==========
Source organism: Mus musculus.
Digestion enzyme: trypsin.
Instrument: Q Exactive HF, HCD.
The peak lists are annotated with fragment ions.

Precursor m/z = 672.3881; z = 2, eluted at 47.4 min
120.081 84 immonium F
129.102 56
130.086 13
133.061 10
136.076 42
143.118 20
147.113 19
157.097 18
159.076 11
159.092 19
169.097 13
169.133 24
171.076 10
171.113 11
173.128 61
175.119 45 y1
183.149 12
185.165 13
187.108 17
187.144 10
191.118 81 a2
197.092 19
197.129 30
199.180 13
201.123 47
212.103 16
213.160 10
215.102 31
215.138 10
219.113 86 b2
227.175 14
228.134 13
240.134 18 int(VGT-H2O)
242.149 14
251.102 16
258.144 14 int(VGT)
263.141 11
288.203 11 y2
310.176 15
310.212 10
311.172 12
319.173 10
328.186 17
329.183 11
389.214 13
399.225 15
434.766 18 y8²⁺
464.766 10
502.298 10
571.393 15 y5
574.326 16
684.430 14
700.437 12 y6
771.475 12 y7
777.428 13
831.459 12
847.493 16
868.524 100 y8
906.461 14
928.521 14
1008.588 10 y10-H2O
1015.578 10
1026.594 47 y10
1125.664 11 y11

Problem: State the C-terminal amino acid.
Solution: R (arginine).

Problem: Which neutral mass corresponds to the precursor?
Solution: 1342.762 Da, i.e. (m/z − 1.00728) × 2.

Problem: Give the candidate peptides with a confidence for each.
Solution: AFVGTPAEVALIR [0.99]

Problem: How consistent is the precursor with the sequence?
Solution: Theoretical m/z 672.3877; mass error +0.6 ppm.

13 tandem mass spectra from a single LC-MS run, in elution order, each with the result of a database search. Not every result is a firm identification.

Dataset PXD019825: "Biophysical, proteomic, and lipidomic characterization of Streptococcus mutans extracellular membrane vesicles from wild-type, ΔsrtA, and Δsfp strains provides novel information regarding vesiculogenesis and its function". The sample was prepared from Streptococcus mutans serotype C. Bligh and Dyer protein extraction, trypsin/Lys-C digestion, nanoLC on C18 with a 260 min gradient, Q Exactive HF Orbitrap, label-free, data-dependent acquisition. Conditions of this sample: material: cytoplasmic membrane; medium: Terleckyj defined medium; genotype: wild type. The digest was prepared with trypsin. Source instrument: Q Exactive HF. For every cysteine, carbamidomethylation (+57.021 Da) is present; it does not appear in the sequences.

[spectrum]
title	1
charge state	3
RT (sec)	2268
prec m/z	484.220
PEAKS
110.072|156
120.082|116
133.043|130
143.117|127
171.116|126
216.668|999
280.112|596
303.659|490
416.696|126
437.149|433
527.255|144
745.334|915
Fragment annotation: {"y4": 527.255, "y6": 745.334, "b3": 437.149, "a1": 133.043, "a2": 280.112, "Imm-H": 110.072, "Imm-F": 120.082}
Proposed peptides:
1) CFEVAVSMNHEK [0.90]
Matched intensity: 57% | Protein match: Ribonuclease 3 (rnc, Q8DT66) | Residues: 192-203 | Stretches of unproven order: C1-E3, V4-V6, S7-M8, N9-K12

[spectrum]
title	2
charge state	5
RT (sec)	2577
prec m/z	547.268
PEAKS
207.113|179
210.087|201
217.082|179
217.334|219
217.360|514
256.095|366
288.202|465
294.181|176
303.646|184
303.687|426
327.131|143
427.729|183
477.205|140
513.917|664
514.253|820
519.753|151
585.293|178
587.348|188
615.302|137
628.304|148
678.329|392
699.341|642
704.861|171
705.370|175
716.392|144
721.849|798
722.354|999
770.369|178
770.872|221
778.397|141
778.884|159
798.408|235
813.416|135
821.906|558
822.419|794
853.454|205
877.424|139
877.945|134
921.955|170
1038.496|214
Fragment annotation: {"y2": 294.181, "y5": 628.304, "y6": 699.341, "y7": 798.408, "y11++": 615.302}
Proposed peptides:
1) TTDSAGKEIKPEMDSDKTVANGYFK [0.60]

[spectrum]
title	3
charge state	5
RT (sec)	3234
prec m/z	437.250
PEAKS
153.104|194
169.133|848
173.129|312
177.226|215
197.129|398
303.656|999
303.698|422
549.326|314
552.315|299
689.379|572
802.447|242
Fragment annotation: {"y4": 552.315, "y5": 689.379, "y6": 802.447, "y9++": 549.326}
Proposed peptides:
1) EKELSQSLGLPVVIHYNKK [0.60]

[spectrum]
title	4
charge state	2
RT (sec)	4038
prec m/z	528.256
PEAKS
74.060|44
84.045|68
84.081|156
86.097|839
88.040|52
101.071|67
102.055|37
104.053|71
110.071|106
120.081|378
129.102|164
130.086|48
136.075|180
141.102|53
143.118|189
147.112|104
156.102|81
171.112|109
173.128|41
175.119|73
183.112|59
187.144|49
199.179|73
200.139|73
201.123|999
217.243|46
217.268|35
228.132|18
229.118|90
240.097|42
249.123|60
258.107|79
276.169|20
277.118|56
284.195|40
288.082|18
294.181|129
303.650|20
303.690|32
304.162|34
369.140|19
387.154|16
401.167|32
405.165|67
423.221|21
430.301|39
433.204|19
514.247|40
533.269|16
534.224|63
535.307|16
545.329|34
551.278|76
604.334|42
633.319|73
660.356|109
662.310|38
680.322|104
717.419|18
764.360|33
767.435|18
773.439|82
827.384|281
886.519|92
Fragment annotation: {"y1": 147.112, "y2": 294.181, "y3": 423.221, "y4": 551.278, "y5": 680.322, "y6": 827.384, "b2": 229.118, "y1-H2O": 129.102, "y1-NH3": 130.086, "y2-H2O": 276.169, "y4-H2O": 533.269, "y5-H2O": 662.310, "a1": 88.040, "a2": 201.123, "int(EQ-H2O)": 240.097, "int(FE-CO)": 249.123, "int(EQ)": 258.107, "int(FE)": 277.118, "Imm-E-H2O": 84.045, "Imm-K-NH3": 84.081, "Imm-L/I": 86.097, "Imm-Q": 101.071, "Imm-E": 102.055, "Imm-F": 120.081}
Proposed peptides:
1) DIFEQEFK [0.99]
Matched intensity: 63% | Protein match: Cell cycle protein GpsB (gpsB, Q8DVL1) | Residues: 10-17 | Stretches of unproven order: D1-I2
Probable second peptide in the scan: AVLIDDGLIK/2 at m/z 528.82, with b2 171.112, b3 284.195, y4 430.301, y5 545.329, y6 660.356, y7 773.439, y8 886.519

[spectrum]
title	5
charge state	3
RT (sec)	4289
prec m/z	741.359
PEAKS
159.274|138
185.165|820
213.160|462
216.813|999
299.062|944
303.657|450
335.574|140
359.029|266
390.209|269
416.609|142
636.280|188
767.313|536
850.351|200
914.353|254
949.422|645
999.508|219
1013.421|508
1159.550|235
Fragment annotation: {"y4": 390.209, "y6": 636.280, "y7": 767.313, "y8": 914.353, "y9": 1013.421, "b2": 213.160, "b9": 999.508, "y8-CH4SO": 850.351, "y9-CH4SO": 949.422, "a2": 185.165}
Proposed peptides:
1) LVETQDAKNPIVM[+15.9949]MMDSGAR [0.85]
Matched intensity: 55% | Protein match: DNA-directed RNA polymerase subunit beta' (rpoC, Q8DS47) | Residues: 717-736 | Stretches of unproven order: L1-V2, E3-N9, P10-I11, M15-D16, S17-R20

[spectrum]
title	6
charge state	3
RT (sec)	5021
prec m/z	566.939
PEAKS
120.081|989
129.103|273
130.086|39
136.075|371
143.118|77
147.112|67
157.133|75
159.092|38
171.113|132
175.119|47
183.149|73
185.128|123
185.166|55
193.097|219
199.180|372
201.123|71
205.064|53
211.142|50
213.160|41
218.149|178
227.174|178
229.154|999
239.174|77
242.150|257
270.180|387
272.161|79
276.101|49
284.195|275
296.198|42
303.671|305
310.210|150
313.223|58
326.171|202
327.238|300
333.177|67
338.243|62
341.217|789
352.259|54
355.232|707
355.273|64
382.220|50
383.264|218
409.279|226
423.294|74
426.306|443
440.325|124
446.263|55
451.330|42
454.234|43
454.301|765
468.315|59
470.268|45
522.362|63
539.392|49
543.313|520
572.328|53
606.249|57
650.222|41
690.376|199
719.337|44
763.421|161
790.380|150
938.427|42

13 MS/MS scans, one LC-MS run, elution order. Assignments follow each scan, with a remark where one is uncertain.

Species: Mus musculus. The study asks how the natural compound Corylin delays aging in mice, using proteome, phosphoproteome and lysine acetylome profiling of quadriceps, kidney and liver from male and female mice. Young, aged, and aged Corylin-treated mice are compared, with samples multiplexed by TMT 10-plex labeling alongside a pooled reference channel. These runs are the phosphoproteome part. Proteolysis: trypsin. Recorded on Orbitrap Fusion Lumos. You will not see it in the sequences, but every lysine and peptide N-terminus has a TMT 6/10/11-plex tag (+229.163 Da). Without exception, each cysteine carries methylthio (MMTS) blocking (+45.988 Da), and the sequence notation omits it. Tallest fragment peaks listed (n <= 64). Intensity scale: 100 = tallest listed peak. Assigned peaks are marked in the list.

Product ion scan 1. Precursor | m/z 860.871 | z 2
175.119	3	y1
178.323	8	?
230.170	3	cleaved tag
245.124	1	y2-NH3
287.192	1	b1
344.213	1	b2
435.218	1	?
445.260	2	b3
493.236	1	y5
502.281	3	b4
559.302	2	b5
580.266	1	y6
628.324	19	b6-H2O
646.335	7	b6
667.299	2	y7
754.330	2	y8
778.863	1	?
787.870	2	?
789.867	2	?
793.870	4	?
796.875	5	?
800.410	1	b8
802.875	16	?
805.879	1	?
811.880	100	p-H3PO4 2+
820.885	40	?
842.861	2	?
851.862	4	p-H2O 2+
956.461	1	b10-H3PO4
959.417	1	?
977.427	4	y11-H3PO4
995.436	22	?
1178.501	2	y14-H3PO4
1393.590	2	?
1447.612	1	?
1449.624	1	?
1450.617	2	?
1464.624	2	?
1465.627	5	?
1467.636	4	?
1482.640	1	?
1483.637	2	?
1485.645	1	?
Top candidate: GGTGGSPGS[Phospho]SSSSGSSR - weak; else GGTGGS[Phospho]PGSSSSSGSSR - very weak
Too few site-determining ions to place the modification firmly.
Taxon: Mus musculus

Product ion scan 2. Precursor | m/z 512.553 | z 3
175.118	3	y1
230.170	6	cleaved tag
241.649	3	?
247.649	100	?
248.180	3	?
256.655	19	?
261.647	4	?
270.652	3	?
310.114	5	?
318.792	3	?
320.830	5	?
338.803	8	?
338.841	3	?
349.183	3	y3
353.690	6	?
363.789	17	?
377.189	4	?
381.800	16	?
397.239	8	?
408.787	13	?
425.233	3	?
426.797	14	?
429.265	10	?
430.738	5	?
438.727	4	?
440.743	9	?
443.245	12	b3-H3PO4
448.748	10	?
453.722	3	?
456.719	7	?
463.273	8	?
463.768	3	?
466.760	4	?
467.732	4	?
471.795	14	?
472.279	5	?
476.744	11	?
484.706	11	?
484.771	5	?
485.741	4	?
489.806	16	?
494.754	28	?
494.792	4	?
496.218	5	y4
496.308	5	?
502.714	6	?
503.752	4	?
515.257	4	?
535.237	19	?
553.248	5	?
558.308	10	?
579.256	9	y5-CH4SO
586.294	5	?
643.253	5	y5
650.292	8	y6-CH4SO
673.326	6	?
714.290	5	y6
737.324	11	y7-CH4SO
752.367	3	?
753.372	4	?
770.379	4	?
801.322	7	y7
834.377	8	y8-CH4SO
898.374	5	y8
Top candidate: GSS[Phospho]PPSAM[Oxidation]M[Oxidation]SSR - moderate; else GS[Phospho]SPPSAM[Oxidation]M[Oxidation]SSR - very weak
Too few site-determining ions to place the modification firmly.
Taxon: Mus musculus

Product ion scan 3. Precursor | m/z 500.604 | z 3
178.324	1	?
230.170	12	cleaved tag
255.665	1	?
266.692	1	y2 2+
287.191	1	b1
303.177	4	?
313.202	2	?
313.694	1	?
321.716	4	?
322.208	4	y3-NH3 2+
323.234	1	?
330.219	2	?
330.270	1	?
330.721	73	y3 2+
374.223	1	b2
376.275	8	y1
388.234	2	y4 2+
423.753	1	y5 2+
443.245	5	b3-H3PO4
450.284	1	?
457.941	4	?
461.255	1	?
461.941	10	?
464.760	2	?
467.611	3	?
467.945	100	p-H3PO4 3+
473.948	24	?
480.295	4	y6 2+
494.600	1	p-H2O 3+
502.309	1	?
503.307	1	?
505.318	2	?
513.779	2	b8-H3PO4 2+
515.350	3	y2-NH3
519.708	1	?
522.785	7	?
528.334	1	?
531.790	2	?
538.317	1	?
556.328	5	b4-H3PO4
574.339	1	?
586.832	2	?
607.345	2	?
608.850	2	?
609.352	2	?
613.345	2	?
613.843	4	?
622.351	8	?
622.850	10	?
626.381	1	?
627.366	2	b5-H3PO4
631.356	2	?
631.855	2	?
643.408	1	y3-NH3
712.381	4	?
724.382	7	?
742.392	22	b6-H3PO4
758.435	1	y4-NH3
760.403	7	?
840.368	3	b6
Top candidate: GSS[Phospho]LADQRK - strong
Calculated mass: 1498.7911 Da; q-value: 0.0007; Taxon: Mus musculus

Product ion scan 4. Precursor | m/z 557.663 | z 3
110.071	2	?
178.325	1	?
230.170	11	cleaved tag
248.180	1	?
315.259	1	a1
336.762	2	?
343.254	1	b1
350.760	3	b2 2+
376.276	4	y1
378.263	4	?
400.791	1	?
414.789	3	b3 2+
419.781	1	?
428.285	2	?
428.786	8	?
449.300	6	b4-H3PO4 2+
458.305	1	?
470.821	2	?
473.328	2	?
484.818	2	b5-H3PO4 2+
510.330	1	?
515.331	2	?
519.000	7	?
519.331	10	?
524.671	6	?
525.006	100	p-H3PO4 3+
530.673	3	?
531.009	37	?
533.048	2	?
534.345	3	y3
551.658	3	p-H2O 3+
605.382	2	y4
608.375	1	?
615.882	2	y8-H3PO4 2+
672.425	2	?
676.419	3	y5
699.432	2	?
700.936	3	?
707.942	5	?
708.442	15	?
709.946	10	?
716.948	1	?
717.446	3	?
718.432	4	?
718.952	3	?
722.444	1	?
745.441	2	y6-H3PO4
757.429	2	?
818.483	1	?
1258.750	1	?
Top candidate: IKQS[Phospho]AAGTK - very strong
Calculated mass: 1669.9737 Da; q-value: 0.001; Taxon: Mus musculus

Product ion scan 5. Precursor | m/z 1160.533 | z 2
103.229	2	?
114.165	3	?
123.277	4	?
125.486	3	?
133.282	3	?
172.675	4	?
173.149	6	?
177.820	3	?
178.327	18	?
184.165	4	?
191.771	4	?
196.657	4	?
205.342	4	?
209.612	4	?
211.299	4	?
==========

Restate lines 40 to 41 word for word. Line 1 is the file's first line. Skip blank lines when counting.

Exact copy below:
251.102 16
258.144 14 int(VGT)